Shifting points in time and points of view reveal a young woman shaped by the zealotry that can emanate from family, faith, or war.
In the late 1930s, Marian Taylor breaks with her wealthy New York family after their righteous Roman Catholic persecution forces her beloved gay brother to hang himself. She sails off to Spain with his lover, Russell, a medical doctor she has married for mutual convenience, to join the forces fighting Franco by caring for the wounded. She is 19 and uncommonly naïve, prey to “the vague ideas of a privileged girl,” while her new friends, who are fiercely debating fascism and communism, “are the most wonderful people in the world.” Gordon (The Liar’s Wife, 2014, etc.) writes from within the character’s fledgling sensibility to provide a baseline for innocence soon to be broken, as is the narrative. The chapters on Spain alternate with others in which Marian is 92 and living on Rhode Island’s coast with her granddaughter, Amelia. Back in Spain, Marian loses Russell as he flees the war’s horrors and returns to the U.S. She marries a Spanish doctor and soon loses him to sepsis. She has their baby and loses him to her domineering mother-in-law. Gordon touches often on the sadism of soldiers, clerics, and citizens under Franco, encapsulating it in a devastated priest, Father Tomas, emerging from a confessional after three hours of listening to—and perforce absolving—penitents and their litanies of cruelty. The narrative lightens considerably with the shifts to older Marian in 2009 as she gives Amelia an elderly woman’s perspective on that terrible time in Spain—before Gordon sends the younger woman off on her own little crusade, a nice parallel without much point.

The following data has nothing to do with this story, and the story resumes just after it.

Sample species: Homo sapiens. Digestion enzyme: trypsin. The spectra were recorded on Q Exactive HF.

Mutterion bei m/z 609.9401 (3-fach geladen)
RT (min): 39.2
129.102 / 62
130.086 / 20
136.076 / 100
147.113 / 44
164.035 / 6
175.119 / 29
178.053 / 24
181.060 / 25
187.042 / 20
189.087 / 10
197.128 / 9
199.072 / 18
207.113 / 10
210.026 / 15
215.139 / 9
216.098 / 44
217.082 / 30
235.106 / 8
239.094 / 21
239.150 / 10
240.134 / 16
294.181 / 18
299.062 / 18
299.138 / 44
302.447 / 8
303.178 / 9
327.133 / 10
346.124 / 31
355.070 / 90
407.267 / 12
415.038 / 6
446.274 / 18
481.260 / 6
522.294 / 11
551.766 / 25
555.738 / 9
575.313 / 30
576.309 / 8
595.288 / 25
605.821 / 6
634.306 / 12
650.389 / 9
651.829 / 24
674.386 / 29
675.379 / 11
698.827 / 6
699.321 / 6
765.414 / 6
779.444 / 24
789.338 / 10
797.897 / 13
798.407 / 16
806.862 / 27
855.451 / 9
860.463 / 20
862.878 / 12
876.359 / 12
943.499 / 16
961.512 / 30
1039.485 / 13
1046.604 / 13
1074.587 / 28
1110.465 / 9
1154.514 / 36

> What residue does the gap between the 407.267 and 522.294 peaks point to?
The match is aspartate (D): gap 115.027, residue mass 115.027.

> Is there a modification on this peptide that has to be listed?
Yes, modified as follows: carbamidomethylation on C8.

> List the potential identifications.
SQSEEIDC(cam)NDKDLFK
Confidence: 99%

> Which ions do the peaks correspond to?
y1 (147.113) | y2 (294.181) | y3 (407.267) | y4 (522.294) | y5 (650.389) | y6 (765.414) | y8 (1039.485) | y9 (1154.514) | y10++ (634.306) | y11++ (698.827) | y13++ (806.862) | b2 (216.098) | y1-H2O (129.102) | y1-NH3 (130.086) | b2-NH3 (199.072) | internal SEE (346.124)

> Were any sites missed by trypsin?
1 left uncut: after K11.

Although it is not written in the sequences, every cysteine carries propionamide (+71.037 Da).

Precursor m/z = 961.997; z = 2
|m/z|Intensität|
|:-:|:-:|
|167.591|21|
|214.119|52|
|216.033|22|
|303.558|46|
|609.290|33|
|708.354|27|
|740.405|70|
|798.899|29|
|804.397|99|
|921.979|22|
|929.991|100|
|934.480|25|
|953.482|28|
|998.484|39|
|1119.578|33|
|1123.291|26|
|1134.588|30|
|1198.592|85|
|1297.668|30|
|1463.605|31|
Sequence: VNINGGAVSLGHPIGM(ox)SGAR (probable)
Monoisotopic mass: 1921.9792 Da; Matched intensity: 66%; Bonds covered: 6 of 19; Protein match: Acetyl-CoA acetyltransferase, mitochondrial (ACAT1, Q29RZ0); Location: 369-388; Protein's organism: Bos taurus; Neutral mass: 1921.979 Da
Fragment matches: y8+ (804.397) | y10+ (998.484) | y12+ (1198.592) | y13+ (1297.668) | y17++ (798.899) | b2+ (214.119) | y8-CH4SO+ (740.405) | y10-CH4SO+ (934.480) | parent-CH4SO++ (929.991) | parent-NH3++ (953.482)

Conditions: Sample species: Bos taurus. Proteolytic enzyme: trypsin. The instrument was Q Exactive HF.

An emotionally and historically rich work with a strong character portrait holding together its disparate parts.